Benefiting from admin musical chairs
There are plenty of push and pull factors influencing hedge fund administrators but whilst there are those who are getting distracted by M&A activity, one administrator that is taking advantage of the situation to win new business is Opus Fund Services, which serves over 200 fund managers and 300-plus funds with a combined AUM exceeding USD10 billion.
“We are in discussions with larger managers than perhaps we would have been a couple of years ago; largely due to the continued build-out of our institutional grade technology, service and brand,” says Jorge Hendrickson (pictured), Director of Sales and Business Development.
Regulation is creating a lot of the push and pull dynamics as hedge fund managers find themselves being culled by prime brokers under Basel 3. Switching prime brokers is, in turn, leading to some managers to switch their administrator. The dynamics are constantly shifting.
“Clearly, there’s been a lot of consolidation activity in the PB and hedge fund administration business recently. A few years ago, managers were able to get a lot for very little fees. As primes cut their fees, administrators did likewise,” notes Hendrickson.
Regulation is now reversing that trend. Primes are raising their fees and revenue expectations from clients and suddenly administrators are taking a step back and questioning the long term viability of their own operating models.
“As clients leave their existing prime brokerage relationships, administrators have to look at who is the new custodian and PB and think: What does that do to our connectivity and workflow, our reporting systems? There’s a lot of pulling and pushing going on right now.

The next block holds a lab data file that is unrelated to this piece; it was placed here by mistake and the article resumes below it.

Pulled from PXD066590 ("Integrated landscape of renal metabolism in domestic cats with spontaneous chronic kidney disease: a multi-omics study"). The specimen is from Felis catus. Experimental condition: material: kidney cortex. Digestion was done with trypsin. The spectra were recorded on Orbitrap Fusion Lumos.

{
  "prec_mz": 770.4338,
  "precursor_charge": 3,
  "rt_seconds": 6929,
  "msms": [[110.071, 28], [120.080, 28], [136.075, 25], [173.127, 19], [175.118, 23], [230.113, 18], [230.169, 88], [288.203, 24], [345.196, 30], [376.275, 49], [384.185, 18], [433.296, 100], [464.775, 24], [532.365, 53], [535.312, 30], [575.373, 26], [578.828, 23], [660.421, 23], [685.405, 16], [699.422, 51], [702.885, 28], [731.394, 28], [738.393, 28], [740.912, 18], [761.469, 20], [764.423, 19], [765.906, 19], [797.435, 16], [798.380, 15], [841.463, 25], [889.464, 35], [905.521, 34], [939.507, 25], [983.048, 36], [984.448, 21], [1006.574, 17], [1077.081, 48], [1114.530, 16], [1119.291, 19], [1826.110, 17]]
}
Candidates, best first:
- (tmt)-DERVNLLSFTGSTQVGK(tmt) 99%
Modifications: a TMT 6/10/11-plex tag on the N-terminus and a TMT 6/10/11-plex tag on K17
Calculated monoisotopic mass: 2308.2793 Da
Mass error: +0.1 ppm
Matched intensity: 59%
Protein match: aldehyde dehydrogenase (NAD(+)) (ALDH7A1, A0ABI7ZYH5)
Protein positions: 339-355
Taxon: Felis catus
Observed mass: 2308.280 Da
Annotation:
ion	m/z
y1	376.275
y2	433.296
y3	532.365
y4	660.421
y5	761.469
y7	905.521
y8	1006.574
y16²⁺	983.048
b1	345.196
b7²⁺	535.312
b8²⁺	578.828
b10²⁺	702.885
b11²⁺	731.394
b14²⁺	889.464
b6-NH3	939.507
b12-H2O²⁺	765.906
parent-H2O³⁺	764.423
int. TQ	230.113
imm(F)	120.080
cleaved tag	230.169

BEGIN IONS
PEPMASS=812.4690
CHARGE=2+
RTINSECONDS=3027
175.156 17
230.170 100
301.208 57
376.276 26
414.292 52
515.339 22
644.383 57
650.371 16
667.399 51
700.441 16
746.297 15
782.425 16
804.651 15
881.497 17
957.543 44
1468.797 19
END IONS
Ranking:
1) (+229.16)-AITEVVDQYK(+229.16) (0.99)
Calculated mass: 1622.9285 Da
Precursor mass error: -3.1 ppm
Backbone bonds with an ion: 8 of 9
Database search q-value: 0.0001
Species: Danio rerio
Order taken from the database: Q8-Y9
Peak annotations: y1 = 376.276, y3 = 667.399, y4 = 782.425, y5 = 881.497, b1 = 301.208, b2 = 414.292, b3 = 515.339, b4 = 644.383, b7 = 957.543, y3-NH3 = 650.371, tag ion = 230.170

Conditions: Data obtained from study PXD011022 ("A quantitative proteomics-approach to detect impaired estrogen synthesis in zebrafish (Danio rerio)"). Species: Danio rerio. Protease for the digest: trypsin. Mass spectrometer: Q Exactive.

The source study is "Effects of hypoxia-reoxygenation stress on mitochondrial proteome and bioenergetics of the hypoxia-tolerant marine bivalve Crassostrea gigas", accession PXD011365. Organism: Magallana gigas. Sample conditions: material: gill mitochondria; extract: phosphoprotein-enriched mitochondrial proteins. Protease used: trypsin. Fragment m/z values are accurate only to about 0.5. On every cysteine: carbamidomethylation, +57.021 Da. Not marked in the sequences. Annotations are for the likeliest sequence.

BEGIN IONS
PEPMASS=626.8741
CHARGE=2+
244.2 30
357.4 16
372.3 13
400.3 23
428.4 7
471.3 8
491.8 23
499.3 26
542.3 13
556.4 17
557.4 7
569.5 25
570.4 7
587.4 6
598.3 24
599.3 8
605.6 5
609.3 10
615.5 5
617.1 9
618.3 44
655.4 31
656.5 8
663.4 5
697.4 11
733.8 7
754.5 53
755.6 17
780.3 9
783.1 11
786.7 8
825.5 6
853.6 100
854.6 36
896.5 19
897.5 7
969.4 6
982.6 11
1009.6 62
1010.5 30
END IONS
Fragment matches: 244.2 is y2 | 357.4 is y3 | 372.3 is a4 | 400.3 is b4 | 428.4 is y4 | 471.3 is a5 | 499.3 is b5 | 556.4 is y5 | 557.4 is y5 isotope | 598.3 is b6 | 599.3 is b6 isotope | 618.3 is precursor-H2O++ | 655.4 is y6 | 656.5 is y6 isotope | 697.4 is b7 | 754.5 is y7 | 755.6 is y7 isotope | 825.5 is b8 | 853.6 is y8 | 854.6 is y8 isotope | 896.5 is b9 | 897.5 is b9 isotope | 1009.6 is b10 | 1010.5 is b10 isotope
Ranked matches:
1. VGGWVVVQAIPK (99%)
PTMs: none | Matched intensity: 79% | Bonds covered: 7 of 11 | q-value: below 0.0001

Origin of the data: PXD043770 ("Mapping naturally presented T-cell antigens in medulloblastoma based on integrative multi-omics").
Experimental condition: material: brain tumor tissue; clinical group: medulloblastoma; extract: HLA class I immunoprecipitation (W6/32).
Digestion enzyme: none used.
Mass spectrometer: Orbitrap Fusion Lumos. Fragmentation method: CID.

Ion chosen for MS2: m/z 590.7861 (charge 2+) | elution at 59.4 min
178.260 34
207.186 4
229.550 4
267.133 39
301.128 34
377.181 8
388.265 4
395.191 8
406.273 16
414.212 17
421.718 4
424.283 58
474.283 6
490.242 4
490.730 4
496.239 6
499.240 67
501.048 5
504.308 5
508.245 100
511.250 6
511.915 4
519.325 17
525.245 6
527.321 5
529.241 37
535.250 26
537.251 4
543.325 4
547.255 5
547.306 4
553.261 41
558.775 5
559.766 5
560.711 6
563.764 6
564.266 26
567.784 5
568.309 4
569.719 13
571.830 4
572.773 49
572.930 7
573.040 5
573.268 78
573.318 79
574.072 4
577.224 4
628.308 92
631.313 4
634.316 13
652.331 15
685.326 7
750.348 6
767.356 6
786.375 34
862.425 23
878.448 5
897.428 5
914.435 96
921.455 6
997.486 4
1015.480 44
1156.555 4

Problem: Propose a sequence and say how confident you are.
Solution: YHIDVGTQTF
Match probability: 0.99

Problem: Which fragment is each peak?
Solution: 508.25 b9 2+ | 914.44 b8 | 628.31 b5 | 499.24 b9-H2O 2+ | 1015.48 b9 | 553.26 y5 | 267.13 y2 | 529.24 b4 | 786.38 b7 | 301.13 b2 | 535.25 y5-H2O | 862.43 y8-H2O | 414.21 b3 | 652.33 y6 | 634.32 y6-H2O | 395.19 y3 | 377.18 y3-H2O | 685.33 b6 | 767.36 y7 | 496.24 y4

“It’s become a game of musical chairs. As clients evaluate one of their service providers, it oftentimes becomes an opportunity to re-evaluate and right size all their service providers.
“That creates an opportunity for us,” says Hendrickson, who points out that by operating as an independent administrator, Opus Fund Services “can make fast decisions and take an entrepreneurial standpoint rather than having to take six to nine months to make strategic decisions and steer the oil tanker. Clients benefit directly from that: whether it’s custom reporting, custom regulatory enquiries, increased delivery times, we can implement them rather than push back.”
Using a fund analogy, Opus Fund Services is the equivalent of a small and nimble fund that can react quickly to the markets.
“The things that make us nimble make our clients happier and help keep their costs down,” says Hendrickson.
With respect to costs, bank-owned administrators are applying the same approach as their prime brokerage partners by culling clients who are no longer economically attractive.
This is helping mid-tier administrators like Opus Fund Services consolidate their position.
Whereas typically 75 per cent of the work we did was fund launches and 25 per cent conversions, I would say that right now that percentage is closer to 50:50.
“Some administrators have thrown spaghetti against the wall to see what sticks. We’ve kept our focus, offering reasonable fees and not tripping over our skis with unsuitable services. Implementing a consistent strategy and not diverting from our target client base is now reaping rewards,” concludes Hendrickson